1. Woodcock is in season during October and November. It should be hung for four days and cooked without removing the entrails.
2. These two sauces are identical in content. The difference being that the soubise is passed through a strainer.
3. There are many varieties of this Irish vegetable dish, but mashed potatoes, cabbage and leek are considered essential.
4. Very popular in France, these frogs also live in East Anglia. They were introduced to Thetford by monks and are now found in Hampshire and Surrey as well.
5. Sablé paste, which is used for petits fours and pastries, has the addition of ground almonds.
6. Liver may cause problems for people suffering from heart disease and gout. Plus, too much can cause vitamin A poisoning.
7. This soup is popular in the Malaga region of Spain, but is of 10th century Arab origin. It is made with almonds, grapes, bread, sherry and garlic.
8. Served with lemon and rose-water syrup, these doughnuts are sold on the street, particularly during festivals.
9. They would be purchased from the greengrocer, as they are all varieties of grapes grown in China. All are used for the table and the production of wine.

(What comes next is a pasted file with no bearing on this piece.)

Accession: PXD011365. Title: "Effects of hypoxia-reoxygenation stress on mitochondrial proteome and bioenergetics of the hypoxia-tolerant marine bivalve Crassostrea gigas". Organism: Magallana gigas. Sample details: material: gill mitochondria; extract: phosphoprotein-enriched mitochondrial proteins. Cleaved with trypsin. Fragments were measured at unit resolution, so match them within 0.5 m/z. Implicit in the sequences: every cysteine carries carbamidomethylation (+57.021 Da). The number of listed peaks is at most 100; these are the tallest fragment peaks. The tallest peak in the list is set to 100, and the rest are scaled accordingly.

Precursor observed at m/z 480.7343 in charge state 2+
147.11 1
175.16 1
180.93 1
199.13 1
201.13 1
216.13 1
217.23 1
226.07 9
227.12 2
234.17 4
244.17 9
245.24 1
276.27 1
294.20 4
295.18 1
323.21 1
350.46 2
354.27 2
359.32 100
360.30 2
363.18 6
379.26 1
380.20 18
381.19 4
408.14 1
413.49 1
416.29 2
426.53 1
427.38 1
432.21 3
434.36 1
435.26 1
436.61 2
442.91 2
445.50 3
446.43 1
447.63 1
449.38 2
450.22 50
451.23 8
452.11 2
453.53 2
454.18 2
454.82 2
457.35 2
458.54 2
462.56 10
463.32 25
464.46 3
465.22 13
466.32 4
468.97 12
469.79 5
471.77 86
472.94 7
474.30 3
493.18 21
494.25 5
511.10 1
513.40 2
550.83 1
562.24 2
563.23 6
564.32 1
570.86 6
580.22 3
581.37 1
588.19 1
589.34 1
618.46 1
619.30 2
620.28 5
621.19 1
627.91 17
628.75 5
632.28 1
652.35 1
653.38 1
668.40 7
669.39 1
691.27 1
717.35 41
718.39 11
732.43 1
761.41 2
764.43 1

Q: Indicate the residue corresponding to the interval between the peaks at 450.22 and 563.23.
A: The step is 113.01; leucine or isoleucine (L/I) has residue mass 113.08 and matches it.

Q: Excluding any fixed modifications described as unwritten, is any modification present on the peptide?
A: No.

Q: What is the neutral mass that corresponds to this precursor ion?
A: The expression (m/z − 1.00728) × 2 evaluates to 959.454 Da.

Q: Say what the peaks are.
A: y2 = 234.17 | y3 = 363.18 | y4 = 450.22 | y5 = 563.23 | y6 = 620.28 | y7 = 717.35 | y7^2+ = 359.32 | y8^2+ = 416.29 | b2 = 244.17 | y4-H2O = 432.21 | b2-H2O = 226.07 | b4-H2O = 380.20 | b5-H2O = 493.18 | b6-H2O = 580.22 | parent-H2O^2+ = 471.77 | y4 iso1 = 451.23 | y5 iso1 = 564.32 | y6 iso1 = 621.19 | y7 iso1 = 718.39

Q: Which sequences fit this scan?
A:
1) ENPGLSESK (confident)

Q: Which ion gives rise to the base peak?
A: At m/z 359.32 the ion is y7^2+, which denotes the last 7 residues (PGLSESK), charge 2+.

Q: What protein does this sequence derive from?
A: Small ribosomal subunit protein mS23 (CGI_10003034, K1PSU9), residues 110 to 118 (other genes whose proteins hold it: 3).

10. Tas kebabi, meaning upside-down kebab, has rice cooked in a pan with lamb stew placed in the centre, which is then covered with an upside-down pot.
11. Much of the sausage meat commercially used is made from mechanically recovered meat. This method can include unintended ground bone, rich in calcium.
12. Barrels from various regions are traditionally of different sizes. The largest is in Bordeaux, at 225 litres; Mƒcon has 215-litre barrels and Champagne's are 200 litres.
13. These are popular 18th century puddings, containing a large amount of eggs and double cream. It is this that causes them to wobble, hence the name.
14. Fruit soups - pineapple, cherry, orange and many others - may be served at any meal, including breakfast.
15. A small amount of sweated paprika is added to the basic sauce to provide the colour.